“Dead Jaw": How Serious a Concern?

PJ Hamel Health Guide
  • “[Bisphosphonate] usage has been linked to the catastrophic condition ‘Dead Jaw.’ If you or a loved one have taken any of these drugs for osteoporosis… & you have experienced complications, you must act now! You may deserve compensation. For a free confidential case evaluation…”

    So reads the callout on a particular Web site devoted to “litigation regarding Bisphosphonate Complications.”

    Contrast that with this, from modernmedicine.com, “an online resource designed to meet the evolving needs of physicians,” November 15, 2008: “The last word on this controversy [the connection between bisphosphonate use and ONJ] has yet to be said, but according to a review of the literature by the American Society for Bone and Mineral Research, the risk of ONJ associated with oral bisphosphonate therapy for osteoporosis seems to be low, estimated between 1 in 10,000 and <1 in 100,000 patient treatment years.”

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    ONJ. “Bis-Phossy Jaw.” Dead Jaw. Certain law firms are trying to turn it into a money-making opportunity. The media has picked up on it, as the first lawsuits involving Fosamax and ONJ are picking up steam. What’s the story here?

    Osteonecrosis of the jaw (ONJ) has been listed as a possible potential side effect of oral or IV bisphosphonate use. If you take Fosamax, Boniva, Actonel, or Reclast, you may have heard of this serious bone disease. In its milder forms, it slows healing after dental work; a tooth extraction or periodontal surgery may be accompanied by hard-to-treat infections. In a worst-case scenario, ONJ can actually kill parts of your jaw, leading to removal of bone and possible facial disfiguration.

    Like leprosy, the Ebola virus, or those flesh-eating bacteria we sometimes hear about, ONJ sounds like a terrifying condition, one that actually mutilates you physically. So how much should you fear becoming a victim of ONJ? Probably as much as you fear leprosy, Ebola, and flesh-eating bacteria. In other words, it shouldn’t be one of your day-to-day worries.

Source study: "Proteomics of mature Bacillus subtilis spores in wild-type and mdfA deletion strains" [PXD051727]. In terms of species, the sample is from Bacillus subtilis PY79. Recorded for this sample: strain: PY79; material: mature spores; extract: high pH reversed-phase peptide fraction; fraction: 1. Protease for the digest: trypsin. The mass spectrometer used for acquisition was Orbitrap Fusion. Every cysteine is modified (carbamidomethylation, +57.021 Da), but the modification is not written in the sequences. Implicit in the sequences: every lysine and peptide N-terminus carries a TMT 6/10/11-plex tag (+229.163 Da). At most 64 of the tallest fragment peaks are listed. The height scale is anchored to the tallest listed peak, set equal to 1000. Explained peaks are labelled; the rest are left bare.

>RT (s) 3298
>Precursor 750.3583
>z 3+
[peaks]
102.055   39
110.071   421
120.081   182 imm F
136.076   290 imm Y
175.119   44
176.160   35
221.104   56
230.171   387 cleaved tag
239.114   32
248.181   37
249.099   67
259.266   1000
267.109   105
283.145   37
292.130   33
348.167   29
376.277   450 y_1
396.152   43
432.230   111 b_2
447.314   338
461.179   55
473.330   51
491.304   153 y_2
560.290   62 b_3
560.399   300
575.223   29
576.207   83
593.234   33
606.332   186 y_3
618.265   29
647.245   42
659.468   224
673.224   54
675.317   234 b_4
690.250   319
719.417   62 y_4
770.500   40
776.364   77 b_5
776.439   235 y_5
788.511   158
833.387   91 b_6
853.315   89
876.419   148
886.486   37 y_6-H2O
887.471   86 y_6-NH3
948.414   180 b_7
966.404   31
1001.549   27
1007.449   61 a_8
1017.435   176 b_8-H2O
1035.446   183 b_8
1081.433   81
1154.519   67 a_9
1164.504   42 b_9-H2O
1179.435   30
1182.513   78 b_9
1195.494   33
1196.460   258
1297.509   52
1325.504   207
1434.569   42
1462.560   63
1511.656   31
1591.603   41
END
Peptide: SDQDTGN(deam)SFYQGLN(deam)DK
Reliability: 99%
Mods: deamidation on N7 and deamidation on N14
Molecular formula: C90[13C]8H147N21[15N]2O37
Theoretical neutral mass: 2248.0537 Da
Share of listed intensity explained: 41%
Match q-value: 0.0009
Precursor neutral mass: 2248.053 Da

Nor should it stop you from taking bisphosphonates, if your doctor has prescribed them for osteoporosis. Especially if you’re a postmenopausal woman with no other serious health issues, such as rheumatoid arthritis or diabetes. The FDA has examined the connection between hisphosphonates and ONJ, and has ruled that doctors should “stay the course” with bisphosphonates.

    A report from the The European Society For Clinical And Economic Aspects Of Osteoporosis And Osteoarthritis, printed on The International Osteoporosis Foundation’s Web site, sums it up nicely: “…it is important to emphasize that although this condition [ONJ] is very serious it does not significantly impact on the risk-benefit ratio for the use of bisphosphonates in osteoporosis for the prevention of fragility fractures, which are themselves associated with much greater morbidity than ONJ and a mortality that ONJ is not known to possess.”

    In other words, fear of ONJ should be a non-factor when you’re deciding whether or not to use a bisphosphonate. Instead, focus your concerns on what NOT using a bisphosphonate might mean: a real risk of fractures, fractures that can be debilitating or even fatal.


  • A final word: The ONJ furor isn’t completely unfounded. Over 600 lawsuits have been filed against Merck, manufacturer of Fosamax, from women who claim to have developed ONJ while using the drug. These women say Fosamax led to “swelling or infection of the gums, loose teeth or toothaches, pain in the jaw and exposed bone inside the mouth.” The first of those suits will come to trial next August in New Jersey.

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    Want to cover all the bases? If you’re taking a bisphosphonate, be diligent with your oral hygiene. And tell your dentist what you’re taking; (s)he may take special precautions when treating you—just in case.

Published On: December 01, 2008